When you step into the backcountry for a day of ski touring there are some questions you should be asking yourself. Are you appropriately equipped? Have you checked the avalanche bulletin? Have you notified someone that you are heading out and when you plan to return?
Student volunteers from Selkirk College in Castlegar have been asking these questions directly at the boundary gates at Red Mountain and Whitewater resorts in the form of a physical survey.
It's all part of an investigation by BackcountrySkiingCanada.com to get valuable data on how decisions are made by people who use the backcountry.
Skiers and snowboarders who choose to cross the boundary into backcountry terrain around those resorts are being asked to fill out the survey.
But there is also a secondary benefit to having a volunteer with a clipboard at the backcountry gate, a benefit which would not present itself in an online survey.
"As well as being a good generator of data, it hits people where they are the most vulnerable," said Andrew Creighton from BackcountrySkiingCanada.com.
"There's a good educational aspect to it. If you're at a gate heading into the backcountry and somebody says, 'Hey are you prepared?' you really have to ask yourself."
From the 11 questions on the survey, information is gathered about level of preparedness, level of experience and education, and what equipment the backcountry user is carrying with them.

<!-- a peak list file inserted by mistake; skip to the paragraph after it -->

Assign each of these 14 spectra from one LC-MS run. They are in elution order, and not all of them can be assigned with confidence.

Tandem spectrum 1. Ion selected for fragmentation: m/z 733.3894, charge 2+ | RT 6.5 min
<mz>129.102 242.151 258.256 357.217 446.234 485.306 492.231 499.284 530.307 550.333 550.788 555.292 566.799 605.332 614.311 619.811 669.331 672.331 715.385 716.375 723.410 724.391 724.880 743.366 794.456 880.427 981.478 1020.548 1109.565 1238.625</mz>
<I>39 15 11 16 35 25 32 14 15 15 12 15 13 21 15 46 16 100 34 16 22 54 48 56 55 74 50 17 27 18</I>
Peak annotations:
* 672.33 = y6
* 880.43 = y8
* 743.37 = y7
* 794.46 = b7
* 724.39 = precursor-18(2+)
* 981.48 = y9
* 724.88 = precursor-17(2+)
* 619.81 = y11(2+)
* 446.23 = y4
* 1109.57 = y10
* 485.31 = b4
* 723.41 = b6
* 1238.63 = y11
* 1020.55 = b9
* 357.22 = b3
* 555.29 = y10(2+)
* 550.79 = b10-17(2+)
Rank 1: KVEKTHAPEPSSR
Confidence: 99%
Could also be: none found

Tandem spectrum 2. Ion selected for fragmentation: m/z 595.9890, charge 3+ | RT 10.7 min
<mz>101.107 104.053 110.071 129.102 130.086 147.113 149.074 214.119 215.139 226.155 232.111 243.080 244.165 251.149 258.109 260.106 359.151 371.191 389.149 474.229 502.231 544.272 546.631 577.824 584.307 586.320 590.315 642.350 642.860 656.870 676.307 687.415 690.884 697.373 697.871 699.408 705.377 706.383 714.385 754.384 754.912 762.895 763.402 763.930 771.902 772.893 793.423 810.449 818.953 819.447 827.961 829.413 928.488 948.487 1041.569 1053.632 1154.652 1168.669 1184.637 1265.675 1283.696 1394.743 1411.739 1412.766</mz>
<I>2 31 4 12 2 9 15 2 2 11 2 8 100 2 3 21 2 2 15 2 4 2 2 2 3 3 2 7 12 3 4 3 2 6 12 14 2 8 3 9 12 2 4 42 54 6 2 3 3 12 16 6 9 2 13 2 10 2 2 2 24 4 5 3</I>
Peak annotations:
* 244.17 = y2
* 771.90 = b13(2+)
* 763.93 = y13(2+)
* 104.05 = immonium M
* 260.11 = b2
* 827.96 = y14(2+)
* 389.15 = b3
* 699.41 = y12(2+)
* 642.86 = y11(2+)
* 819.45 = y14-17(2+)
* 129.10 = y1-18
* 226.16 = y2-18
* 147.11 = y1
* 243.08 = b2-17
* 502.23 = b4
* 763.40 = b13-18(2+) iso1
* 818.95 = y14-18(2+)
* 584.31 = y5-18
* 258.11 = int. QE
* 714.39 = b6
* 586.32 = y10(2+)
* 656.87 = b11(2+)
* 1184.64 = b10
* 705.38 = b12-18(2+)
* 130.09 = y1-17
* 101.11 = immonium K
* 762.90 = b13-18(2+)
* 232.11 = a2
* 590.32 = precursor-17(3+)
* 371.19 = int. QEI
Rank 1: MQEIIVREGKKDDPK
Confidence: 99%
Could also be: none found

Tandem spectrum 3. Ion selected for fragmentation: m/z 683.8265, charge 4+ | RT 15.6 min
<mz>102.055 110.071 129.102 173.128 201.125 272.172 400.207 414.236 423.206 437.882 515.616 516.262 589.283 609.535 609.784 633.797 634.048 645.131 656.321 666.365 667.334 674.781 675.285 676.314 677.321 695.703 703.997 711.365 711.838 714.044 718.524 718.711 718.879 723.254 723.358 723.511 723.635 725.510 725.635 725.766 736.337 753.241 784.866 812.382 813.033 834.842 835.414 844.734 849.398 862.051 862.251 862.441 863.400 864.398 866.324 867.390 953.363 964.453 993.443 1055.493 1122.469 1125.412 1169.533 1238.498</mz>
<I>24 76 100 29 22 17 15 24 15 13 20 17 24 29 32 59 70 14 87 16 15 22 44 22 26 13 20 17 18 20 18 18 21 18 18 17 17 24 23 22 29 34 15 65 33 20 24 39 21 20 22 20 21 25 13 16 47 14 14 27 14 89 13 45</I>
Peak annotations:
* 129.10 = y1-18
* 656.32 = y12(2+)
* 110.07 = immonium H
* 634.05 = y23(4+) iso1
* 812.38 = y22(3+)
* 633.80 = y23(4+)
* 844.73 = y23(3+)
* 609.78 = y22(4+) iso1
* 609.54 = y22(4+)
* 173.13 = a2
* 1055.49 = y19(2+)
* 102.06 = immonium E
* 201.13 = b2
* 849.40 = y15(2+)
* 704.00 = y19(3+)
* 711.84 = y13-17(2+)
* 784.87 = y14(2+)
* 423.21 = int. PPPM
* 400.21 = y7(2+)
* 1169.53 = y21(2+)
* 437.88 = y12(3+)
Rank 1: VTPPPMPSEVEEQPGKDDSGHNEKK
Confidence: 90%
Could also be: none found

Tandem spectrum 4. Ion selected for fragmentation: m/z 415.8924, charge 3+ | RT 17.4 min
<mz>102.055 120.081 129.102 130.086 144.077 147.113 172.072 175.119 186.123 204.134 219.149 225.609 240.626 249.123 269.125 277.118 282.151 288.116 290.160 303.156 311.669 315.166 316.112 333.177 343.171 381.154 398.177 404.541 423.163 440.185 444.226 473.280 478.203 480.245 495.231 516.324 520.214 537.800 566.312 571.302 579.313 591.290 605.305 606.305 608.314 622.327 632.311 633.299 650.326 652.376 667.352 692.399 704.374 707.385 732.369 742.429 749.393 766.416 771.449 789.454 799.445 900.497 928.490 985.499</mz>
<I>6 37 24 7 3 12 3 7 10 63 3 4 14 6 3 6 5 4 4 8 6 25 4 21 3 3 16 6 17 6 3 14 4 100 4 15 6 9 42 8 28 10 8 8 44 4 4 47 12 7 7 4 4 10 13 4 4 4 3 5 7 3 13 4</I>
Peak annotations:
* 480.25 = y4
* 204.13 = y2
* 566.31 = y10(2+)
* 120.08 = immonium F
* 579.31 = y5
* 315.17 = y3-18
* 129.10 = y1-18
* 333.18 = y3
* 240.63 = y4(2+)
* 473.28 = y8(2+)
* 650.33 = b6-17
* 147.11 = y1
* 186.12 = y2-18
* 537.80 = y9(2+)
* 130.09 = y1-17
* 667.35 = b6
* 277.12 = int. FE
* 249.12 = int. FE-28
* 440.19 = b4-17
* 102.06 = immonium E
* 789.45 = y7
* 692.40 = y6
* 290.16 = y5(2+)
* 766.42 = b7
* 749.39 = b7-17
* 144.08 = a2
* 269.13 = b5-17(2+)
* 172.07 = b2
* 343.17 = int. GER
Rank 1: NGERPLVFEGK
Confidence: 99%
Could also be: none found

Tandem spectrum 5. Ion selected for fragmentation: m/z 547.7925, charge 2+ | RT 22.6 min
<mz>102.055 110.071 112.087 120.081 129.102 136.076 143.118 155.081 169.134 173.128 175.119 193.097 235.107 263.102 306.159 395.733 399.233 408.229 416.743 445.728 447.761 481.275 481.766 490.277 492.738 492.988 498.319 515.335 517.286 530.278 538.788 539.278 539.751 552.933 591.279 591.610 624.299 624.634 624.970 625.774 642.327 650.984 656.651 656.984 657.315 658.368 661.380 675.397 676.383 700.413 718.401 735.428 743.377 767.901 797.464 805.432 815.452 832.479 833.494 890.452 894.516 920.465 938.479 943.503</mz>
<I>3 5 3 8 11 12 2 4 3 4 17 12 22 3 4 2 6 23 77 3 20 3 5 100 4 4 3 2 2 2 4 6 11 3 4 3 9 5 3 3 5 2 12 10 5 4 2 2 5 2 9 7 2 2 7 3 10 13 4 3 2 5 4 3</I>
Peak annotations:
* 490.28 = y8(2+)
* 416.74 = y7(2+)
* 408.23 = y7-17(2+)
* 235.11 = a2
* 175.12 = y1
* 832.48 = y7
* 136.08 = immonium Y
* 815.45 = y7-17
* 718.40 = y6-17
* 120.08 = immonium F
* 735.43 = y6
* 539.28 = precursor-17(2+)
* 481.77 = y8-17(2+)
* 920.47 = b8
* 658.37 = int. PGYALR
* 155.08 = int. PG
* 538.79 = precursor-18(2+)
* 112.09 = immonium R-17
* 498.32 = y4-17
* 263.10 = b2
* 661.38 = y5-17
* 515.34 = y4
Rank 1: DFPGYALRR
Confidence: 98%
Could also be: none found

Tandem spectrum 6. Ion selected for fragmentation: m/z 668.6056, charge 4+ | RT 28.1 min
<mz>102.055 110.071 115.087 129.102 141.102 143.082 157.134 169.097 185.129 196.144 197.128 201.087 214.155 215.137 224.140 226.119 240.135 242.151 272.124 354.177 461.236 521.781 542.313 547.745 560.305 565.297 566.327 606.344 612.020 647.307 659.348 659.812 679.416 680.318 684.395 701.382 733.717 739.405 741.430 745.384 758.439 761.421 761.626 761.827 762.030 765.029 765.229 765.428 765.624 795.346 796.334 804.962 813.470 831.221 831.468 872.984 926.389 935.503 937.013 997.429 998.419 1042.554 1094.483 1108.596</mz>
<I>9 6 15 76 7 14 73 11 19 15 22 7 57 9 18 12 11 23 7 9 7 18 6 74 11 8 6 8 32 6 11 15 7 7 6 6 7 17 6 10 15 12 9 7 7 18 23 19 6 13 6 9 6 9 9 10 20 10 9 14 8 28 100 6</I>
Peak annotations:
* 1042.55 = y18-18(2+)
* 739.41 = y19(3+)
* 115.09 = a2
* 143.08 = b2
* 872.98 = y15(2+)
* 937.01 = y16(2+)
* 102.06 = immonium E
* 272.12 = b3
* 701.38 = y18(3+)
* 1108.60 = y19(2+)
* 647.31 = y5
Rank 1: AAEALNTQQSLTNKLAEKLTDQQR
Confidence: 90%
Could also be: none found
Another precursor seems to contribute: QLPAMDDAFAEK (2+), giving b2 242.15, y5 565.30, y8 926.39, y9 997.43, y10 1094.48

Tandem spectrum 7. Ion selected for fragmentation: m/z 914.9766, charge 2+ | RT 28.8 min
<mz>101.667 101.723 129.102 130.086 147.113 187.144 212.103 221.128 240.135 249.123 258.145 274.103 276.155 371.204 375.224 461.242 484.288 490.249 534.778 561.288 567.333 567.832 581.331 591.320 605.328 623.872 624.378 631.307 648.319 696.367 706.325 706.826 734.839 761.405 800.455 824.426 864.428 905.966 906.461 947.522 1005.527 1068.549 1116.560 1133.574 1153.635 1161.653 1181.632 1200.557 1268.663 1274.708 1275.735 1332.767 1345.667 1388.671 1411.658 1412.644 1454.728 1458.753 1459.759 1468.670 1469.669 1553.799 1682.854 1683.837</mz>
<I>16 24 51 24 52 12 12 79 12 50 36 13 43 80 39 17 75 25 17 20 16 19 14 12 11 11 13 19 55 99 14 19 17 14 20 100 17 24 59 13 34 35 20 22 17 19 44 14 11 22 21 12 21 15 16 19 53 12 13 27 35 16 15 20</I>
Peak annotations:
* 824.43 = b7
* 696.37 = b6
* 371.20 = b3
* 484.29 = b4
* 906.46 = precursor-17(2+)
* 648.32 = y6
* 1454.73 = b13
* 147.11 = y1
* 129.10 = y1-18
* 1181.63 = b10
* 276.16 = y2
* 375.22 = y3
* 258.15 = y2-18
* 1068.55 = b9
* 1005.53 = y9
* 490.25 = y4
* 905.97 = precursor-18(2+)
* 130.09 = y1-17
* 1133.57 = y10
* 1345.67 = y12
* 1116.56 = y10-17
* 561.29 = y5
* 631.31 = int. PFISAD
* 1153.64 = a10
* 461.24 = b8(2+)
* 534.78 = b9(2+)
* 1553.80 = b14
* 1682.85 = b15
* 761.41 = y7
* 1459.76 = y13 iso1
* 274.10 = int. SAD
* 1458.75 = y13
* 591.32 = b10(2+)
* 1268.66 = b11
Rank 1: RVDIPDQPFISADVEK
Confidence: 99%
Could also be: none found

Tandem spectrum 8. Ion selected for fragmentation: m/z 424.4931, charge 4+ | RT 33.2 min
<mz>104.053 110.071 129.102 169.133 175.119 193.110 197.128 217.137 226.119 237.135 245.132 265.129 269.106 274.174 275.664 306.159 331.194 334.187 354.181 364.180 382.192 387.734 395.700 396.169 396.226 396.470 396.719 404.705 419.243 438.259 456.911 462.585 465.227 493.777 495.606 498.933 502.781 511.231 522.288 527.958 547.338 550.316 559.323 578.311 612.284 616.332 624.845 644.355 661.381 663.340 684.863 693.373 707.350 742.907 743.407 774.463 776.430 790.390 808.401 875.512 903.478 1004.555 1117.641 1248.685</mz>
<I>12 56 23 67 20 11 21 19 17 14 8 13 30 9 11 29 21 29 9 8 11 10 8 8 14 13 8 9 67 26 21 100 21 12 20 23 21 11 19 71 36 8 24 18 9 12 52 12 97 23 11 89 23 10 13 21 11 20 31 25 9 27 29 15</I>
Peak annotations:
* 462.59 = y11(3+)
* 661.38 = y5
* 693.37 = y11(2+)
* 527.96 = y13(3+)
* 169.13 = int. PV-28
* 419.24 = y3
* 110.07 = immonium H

All the questions were vetted by the Canadian Avalanche Centre (CAC) in anticipation of the data being helpful in the future development programs and training curriculums. BackcountrySkiingCanada.com is hoping to collect between 300 and 500 surveys this season with the volunteers spending a day a week at the resorts. In six days last month they collected 90 surveys.
Pascal Haegeli is the principal of Avisualanche Consulting and conducted extensive research for the ADFAR (Avalanche Decision Framework for Amateur Recreationalists) project for the CAC. The outcome of the ADFAR project was the Avaluator pocket card, a rule-based decision support tool now used by thousands of backcountry travellers.
"Any data that we collect about the user groups out there is useful for the CAC," said Haegeli.
"We simply learn more about what people do and how they think," he said.
Haegeli, who also holds the position of Adjunct Professor at Simon Fraser University, firmly believes that understanding the motivation, perception decision making processes of the target audience is key to improving avalanche safety.
"The human dimension of avalanche safety is something that we've been studying only over the last few years and I think it will be very interesting to look at how awareness changes over time," said Haegeli.
The survey currently being conducted serves not only to improve the long term safety of backcountry travel, but raises awareness with the question of "How prepared are you today?"
In return for their volunteer hours, the resort partners are rewarding the students with lift passes to their ski areas.
Vince Shuley is a participating member and contributor to BackCountrySkiingCanada.com